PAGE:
Posted on Jul 18, 2017, 9 a.m.
This breakthrough may make it easier to confirm basic science findings and test promising new heart drugs for safety and efficacy.
This is one of the stories you might expect to see in the checkout line at the supermarket in the National Enquirer or another weekly publication. It would be right next to “Doctor in the former Soviet Union’s national medical research institute transplants human brain into Siberian Tiger". However, this information comes from the American Heart Association, and human cells are being introduced into a rat, and not a Siberian Tiger.
Scientists and heart specialists have been searching for a way to conduct more accurate research on hearts. While testing can be performed on animals directly, the results on a human heart are strongly desired. By introducing human cells into the matrix of a rat heart, a miniature heart can be created. The Basic Cardiovascular Sciences 2017 Scientific Sessions recently discovered this phenomenal research and hope to confirm previous science as well as test drugs more effectively and safely.
Previously the Langendorff method has been used to remove the animal's heart so that fluid can be introduced through the aorta to the extended artery network. A solution is delivered that strips away cells from the rat heart, which is necessary before the human cells can be introduced.
This recent study was developed to create a more accurate model of the human heart. The 4-Flow cannulation technique was used. This method introduces the fluid into both the artery and vein networks of the heart. Like the previous methods, the rat cells are stripped, but this technique keeps the heart lining in tact. This allows the heart to repopulate the human cells. By using this superior method, scientists are able to preserve the hearts circulation to maintain normal flow and stimulate the expansion of the heart chambers.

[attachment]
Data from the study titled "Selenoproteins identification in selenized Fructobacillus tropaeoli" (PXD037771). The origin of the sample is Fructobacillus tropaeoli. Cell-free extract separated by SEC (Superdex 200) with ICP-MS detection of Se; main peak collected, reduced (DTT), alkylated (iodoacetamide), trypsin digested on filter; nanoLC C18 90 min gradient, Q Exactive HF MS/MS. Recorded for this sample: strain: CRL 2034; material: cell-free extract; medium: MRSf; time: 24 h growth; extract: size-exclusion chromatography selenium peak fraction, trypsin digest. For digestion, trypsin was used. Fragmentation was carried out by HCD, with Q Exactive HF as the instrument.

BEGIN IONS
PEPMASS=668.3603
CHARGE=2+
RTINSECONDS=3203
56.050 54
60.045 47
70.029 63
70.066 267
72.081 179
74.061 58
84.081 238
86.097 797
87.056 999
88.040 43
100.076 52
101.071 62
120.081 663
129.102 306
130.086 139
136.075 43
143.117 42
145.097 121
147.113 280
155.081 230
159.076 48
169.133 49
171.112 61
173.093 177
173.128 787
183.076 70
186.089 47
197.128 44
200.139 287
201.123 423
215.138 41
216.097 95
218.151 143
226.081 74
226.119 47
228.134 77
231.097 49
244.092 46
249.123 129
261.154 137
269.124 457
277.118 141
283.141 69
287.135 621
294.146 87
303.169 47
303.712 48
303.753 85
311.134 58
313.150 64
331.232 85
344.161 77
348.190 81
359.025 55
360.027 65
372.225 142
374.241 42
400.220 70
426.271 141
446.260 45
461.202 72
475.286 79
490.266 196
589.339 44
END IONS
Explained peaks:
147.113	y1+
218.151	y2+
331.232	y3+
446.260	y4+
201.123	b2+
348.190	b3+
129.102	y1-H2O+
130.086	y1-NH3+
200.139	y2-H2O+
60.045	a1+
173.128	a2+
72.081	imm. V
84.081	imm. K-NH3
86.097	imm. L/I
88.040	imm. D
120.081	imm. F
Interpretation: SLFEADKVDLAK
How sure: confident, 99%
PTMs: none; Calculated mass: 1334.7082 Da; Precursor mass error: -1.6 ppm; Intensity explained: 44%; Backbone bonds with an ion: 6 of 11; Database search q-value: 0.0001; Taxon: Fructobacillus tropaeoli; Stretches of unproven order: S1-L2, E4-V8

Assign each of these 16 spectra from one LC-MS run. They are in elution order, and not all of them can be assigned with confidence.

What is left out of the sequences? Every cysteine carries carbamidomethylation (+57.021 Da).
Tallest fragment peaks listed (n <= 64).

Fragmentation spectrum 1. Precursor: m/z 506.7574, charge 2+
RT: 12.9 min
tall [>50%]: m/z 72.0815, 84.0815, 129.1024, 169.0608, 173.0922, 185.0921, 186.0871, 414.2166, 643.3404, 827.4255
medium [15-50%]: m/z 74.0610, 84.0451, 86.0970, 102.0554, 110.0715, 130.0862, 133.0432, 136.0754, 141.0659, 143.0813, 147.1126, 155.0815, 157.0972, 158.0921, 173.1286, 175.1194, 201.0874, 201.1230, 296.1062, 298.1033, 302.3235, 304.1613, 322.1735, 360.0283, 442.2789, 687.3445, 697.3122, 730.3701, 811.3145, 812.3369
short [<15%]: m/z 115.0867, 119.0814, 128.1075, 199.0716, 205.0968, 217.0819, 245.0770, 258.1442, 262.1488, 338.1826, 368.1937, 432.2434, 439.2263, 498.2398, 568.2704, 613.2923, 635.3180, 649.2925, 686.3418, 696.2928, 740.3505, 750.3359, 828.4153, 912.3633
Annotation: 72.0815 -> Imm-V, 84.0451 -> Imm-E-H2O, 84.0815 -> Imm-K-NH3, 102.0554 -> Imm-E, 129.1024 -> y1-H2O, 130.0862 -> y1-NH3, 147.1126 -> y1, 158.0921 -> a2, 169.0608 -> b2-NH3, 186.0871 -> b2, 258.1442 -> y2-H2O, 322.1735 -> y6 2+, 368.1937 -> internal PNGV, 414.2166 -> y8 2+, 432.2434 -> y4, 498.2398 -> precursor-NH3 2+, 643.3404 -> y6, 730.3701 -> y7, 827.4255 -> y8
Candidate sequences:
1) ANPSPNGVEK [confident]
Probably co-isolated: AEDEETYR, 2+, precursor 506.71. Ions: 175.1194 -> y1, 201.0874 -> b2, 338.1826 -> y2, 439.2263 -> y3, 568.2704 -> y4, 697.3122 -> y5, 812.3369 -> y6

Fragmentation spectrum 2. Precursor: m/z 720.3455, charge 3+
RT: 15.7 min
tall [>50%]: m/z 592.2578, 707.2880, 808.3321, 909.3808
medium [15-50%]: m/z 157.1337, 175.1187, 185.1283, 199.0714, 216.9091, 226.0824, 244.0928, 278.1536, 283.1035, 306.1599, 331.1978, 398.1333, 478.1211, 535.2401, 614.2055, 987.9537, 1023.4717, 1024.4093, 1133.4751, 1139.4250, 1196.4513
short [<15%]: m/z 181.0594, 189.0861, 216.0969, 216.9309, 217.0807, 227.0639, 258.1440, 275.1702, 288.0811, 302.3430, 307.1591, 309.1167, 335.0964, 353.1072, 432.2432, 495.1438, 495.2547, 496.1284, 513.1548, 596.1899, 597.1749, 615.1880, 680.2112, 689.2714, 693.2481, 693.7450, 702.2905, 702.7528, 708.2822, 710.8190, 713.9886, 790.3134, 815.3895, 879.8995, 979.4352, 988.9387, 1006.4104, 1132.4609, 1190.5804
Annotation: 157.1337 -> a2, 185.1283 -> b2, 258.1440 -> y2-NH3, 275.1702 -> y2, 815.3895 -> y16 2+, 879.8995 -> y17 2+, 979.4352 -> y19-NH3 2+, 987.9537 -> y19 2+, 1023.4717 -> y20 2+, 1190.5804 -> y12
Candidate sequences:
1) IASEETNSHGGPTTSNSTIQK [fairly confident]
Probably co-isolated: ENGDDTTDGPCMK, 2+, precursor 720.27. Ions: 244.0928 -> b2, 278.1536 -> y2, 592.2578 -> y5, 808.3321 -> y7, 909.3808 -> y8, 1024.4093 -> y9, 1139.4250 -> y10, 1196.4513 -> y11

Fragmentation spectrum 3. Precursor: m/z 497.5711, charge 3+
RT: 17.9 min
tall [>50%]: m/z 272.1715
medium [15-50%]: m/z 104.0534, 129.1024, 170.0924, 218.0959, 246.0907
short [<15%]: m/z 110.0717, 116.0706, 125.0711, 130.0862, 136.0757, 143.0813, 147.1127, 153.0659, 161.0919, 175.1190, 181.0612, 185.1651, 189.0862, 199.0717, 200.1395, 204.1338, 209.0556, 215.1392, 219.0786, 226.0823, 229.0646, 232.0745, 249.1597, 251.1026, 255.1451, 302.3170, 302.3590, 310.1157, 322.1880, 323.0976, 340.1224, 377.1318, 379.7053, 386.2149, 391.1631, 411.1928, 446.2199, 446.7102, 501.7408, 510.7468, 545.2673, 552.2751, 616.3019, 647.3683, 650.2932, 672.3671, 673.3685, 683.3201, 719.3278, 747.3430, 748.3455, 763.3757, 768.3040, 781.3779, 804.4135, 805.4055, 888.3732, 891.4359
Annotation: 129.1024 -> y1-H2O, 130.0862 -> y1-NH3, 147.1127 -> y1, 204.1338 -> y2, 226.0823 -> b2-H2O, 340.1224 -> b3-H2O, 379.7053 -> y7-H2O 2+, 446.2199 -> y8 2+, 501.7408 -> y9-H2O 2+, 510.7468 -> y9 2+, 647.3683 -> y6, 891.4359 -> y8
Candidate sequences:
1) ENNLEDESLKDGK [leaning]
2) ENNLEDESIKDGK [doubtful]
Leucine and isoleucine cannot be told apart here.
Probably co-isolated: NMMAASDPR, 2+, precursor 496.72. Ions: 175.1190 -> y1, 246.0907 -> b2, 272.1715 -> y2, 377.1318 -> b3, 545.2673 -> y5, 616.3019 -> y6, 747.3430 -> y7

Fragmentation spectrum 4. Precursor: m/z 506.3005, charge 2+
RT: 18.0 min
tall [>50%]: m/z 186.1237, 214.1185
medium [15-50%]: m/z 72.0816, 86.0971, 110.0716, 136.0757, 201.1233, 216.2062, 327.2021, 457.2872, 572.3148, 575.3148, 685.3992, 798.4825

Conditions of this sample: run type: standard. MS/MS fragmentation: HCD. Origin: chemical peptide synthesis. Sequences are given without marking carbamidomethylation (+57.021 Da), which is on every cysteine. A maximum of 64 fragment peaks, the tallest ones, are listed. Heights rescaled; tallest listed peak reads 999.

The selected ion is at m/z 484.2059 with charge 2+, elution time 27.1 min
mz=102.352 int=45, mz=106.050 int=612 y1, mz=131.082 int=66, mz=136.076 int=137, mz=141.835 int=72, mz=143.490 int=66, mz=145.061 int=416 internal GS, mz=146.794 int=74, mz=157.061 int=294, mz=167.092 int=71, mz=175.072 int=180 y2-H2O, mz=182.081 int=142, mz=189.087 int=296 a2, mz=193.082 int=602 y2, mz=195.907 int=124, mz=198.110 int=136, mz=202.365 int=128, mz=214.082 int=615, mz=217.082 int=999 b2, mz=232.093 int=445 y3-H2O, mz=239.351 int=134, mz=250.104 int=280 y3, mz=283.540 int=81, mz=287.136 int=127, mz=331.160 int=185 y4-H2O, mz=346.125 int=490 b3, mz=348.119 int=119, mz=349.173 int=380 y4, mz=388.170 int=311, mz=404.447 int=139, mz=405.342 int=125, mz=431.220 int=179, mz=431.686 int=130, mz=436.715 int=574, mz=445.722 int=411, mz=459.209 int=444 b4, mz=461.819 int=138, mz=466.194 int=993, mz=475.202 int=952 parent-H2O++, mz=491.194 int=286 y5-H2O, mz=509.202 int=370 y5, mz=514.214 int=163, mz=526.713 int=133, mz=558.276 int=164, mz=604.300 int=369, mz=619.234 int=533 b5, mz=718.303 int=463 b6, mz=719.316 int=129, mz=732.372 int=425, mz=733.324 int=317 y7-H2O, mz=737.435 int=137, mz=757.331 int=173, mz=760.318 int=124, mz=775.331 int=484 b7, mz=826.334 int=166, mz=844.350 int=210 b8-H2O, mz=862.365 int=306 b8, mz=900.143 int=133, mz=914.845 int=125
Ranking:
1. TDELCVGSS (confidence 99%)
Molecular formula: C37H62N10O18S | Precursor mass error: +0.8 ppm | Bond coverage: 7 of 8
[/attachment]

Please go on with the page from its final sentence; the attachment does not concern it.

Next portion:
The biggest problem faced when introducing new drugs to the market is presenting accurate and realistic results. Most tests before market release, are in early phases and have only been tested on animals. With differences in anatomy and metabolism, the animals will often not have the same reactions to the drug as a human. The attraction to this new method and research is that now the animals resemble humans a little more. The goal being that drug tests will be more accurate in trial phases.
American Heart Association. “Miniature human hearts created from rat hearts”